Friday, 22 November 2013

Sir Henry at Rawlinson End

Ever feel the need to reboot your creative muse?

Remind yourself why you love words and story-telling? :)

I know I do and one of my methods is to listen to (rather than read) something that's rich in language, style and verve. There's the classics, of course, like Gaskell's North and South and Georgette Heyer audiobooks have been favourites of mine for years.  The new-ish (although abridged) versions of The Convenient Marriage, Venetia and Sylvester  read by the delectable and chocolate-voiced Richard Armitage are fabulous and at the top of my play list ;0)

But occasionally I crave something different and then I return to a monologue comedy called Sir Henry at Rawlinson End by writer and musician Vivian Stanshall.  I've listened to this innumerable times over the years and never, ever get tired of it. 

So, what exactly is it? 

Sir Henry at Rawlinson End originated in Stanshall's performances and recordings for the John Peel show on BBC Radio One in the mid-1970s.  Contributing to Peel's programmes over several years, Stanshall played many new and old songs and Peel would later broadcast recordings made especially by Stanshall as parts of a sporadic "Rawlinson End" saga.

Viv Stanshall compiled and edited several for release, all of which related to Sir Henry Rawlinson and his country seat, Rawlinson End.   Sir Henry at Rawlinson End came out 1978 and it contains possibly the most entertaining 50 minutes you will ever enjoy.  For me and many others, it's a masterpiece, a work of undeniable genius from a man who was, on his day, one of the funniest men in Britain, a brilliant wordsmith and a true British eccentric.

Sir Henry at Rawlinson End  features Stanshall talking and singing as multiple characters.  The scene is the faded grandeur of an aristocratic manor - Rawlinson End - where the terrifying Sir Henry and a cast of larger than life characters go about their daily excursions.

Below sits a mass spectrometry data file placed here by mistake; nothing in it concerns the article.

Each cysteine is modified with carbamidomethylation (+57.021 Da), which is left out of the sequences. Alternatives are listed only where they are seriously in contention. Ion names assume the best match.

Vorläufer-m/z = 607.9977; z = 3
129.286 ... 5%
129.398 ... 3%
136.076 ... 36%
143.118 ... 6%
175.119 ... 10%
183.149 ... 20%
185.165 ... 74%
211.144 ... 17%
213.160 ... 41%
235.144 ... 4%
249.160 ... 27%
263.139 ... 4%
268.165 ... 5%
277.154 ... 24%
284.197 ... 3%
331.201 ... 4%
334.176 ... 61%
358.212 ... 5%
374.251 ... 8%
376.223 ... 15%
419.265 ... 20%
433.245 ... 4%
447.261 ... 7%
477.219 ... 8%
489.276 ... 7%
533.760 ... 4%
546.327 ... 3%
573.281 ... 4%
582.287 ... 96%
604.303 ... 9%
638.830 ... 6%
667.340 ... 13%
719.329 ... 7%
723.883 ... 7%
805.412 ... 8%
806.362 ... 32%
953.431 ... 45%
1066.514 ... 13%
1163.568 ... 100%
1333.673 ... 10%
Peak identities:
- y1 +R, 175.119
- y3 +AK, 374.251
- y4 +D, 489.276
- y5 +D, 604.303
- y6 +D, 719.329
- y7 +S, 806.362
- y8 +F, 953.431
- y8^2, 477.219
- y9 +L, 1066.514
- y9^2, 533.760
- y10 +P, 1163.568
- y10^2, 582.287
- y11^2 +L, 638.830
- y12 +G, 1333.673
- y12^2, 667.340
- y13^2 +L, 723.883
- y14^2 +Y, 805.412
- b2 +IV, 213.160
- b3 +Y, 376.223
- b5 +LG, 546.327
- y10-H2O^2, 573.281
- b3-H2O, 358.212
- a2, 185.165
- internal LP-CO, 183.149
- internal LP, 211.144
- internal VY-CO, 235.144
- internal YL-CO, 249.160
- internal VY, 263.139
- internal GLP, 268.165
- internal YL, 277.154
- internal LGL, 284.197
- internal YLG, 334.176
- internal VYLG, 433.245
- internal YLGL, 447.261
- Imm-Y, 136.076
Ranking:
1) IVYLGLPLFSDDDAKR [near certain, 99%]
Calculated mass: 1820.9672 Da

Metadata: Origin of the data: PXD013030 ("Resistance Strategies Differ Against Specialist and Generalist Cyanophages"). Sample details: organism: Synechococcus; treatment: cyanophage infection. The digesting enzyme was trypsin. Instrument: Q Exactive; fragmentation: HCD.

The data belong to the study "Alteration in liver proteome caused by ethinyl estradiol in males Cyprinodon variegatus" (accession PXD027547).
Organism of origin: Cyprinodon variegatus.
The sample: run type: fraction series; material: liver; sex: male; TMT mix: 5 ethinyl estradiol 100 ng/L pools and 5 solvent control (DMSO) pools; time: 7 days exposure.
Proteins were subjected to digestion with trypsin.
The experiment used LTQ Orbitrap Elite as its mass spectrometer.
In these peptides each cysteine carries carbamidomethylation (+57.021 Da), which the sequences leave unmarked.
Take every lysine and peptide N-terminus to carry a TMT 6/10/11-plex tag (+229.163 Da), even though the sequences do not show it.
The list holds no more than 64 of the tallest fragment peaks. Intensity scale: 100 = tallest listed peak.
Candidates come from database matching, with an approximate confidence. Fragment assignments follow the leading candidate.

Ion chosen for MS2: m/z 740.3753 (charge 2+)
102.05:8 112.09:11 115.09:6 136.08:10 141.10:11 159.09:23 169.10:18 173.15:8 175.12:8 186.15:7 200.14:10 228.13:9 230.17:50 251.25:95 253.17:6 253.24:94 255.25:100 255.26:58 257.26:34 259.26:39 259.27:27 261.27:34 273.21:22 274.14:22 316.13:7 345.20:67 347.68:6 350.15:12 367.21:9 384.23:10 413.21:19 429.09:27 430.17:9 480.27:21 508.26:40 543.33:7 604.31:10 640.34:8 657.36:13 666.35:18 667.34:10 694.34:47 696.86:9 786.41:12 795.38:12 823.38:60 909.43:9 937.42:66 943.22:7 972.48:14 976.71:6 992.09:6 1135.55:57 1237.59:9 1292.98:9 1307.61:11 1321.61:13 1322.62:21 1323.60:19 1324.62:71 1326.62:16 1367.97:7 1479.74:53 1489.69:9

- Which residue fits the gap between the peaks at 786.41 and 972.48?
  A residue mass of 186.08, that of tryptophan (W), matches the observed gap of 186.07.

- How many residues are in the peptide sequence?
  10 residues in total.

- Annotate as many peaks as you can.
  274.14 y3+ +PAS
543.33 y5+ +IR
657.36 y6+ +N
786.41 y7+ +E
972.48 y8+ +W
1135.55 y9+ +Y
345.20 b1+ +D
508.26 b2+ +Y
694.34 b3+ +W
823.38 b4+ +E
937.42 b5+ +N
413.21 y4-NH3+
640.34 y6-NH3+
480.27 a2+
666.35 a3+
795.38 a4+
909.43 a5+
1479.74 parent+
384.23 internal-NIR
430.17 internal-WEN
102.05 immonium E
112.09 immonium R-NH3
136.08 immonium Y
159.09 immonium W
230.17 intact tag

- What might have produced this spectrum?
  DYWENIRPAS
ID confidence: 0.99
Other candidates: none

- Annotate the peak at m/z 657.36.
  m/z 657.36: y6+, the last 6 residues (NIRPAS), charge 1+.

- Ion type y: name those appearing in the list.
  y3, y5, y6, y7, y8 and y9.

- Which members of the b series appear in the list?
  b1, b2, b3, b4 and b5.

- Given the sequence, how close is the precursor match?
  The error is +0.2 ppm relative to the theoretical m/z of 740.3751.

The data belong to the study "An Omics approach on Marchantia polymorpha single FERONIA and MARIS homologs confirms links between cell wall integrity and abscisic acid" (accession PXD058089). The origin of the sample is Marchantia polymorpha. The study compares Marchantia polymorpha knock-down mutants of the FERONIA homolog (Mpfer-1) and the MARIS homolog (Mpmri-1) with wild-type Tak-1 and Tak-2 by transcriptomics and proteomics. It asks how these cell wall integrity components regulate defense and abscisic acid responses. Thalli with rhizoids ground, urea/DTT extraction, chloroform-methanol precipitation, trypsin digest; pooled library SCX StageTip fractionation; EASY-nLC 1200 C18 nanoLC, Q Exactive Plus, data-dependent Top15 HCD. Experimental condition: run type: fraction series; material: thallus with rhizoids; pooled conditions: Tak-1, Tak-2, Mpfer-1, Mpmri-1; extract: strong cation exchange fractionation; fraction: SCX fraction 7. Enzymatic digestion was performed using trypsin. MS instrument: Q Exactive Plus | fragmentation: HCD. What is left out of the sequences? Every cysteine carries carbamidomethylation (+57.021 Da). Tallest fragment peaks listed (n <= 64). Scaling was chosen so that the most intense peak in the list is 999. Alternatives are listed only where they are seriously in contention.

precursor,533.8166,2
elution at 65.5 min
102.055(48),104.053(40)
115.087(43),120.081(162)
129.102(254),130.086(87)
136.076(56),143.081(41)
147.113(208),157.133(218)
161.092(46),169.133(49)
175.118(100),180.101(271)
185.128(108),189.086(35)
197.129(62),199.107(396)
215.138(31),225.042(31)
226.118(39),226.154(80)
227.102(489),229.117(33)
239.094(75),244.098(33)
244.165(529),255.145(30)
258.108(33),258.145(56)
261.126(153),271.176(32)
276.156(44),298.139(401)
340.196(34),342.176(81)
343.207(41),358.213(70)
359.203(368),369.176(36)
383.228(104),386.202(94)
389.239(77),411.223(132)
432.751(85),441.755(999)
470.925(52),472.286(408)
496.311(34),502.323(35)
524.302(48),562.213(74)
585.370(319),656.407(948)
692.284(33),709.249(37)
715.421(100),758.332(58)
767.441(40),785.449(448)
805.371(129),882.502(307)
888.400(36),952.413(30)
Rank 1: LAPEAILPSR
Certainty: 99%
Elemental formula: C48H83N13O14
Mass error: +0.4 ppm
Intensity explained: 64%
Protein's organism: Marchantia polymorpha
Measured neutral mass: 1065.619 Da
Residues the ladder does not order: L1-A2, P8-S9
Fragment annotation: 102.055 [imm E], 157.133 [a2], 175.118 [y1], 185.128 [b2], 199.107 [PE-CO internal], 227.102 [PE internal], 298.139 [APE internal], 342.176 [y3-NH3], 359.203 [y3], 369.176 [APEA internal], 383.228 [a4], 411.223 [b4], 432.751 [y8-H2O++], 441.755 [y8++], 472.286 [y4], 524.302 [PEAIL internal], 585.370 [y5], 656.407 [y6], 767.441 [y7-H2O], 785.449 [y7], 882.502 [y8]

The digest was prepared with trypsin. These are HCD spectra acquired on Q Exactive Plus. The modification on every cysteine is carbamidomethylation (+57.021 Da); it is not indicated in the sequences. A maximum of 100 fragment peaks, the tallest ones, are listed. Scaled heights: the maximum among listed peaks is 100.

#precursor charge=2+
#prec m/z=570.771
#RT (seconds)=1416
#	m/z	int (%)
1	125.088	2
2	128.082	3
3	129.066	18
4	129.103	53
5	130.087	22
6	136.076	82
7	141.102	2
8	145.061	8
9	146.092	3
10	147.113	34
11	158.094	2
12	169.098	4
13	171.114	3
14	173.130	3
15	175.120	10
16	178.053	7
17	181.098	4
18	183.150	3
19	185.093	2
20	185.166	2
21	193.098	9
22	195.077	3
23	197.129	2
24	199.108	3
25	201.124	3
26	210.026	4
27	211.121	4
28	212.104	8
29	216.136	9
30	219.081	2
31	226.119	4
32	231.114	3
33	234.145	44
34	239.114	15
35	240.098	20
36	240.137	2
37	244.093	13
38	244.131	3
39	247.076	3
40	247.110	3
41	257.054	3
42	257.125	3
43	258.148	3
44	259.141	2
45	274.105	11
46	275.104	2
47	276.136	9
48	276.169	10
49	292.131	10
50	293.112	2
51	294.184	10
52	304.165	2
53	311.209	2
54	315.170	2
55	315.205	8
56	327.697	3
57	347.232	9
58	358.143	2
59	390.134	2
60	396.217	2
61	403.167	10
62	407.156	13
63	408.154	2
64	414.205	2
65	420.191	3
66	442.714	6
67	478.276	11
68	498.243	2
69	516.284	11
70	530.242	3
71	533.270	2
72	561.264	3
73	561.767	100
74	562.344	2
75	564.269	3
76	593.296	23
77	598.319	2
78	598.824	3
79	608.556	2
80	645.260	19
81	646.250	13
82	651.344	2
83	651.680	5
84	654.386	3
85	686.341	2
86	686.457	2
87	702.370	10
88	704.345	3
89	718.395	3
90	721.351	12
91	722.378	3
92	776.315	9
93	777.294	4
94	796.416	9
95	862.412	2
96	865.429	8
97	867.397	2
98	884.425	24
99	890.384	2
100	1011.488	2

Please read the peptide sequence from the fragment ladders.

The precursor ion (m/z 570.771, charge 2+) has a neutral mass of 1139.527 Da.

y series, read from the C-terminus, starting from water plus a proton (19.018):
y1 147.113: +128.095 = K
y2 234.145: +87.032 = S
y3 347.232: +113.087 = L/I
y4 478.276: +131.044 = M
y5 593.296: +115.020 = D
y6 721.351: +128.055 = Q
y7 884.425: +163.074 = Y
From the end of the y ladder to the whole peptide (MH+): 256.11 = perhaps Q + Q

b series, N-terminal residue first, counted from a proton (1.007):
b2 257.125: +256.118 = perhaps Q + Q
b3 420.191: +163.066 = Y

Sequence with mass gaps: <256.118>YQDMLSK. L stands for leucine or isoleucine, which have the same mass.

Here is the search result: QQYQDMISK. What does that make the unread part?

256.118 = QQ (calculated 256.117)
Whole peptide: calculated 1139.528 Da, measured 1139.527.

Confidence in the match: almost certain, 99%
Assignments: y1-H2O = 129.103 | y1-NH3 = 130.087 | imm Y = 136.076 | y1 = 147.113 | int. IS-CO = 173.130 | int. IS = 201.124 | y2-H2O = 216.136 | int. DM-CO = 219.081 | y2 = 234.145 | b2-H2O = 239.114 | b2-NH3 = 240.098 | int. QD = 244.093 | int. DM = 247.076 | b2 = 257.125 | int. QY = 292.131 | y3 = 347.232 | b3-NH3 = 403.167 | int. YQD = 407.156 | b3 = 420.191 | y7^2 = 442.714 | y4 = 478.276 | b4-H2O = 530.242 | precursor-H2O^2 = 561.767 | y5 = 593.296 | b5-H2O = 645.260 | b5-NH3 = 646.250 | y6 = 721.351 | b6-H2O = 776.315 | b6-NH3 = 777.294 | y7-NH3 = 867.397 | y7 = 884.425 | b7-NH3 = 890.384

Stanshall's characters include Sir Henry Rawlinson, his wife Lady Florrie Rawlinson (née Maynard), their children Ralph (`Raif') and Candice Rawlinson, and Henry's brothers Hubert (the younger brother) and Humbert (late older brother, deceased, and now a ghost). Additional characters include the staff of Rawlinson End: Mr. Cumberpatch (former gardener), Old Scrotum the Wrinkled Retainer (butler) and Mrs. E (housekeeper); various relatives: Florrie's brother Lord Tarquin Portly of Staines and his wife Lady Phillipa of Staines. Other characters include the landlord of the local pub Seth One-Tooth, Reg Smeeton, a walking encyclopedia; and "contract house cleaners" and "resting theatrical artistes," Teddy Tidy and Nigel Nice.

It's irreverent, surreal and complete nonsense, at times non-PC, filled with puns, double-entendres and above all astonishingly clever wordplay.  Viv Stanshall's use of language is extraordinary.  He moves from the bawdily asinine and wacky to the sublime in a single sentence.  The piece is crammed with wonderful one-liners and all narrated in Viv Stanshall's plummy and hugely expressive voice.  His exquisitely sharp, savage and witty descriptions display English usage that is almost Shakespearean.  They paint some of the most vivid and laugh-out-loud funny scenes I've ever listened to. The richness of the descriptions and narrative brings me back time and again, finding new nuances and meanings.

Sir Henry at Rawlinson End can be quite hard to listen to the first time - it's style, like Spike Milligan and Monty Python, takes some getting used to - but stick with it and you'll be rewarded with some of the most unique, rhythmic and evocative prose that ever graced a CD (or download :D ) It will have you reaching for your dictionary (corroboree...quisling...opsimath) and marvelling at Viv Stanshall's genius. 

Viv Stanshall died in a fire at his Muswell Hill home during the early hours of March 6th, 1995.

Sir Henry at Rawlinson End is arguably the finest hour of this Great British eccentric who was an accomplished singer-songwriter, musician, poet, wit and author and who you might have already unknowingly encountered as the Master of Ceremonies on Mike Oldfield's famous album, Tubular Bells.

Next time you need to simply wallow in the joys of the English language, why not try something completely different and listen to, and marvel at, the incomparable piece of nonsense and exquisite prose of Sir Henry at Rawlinson End?!   There's a very short excerpt of the opening here to give you a flavour :)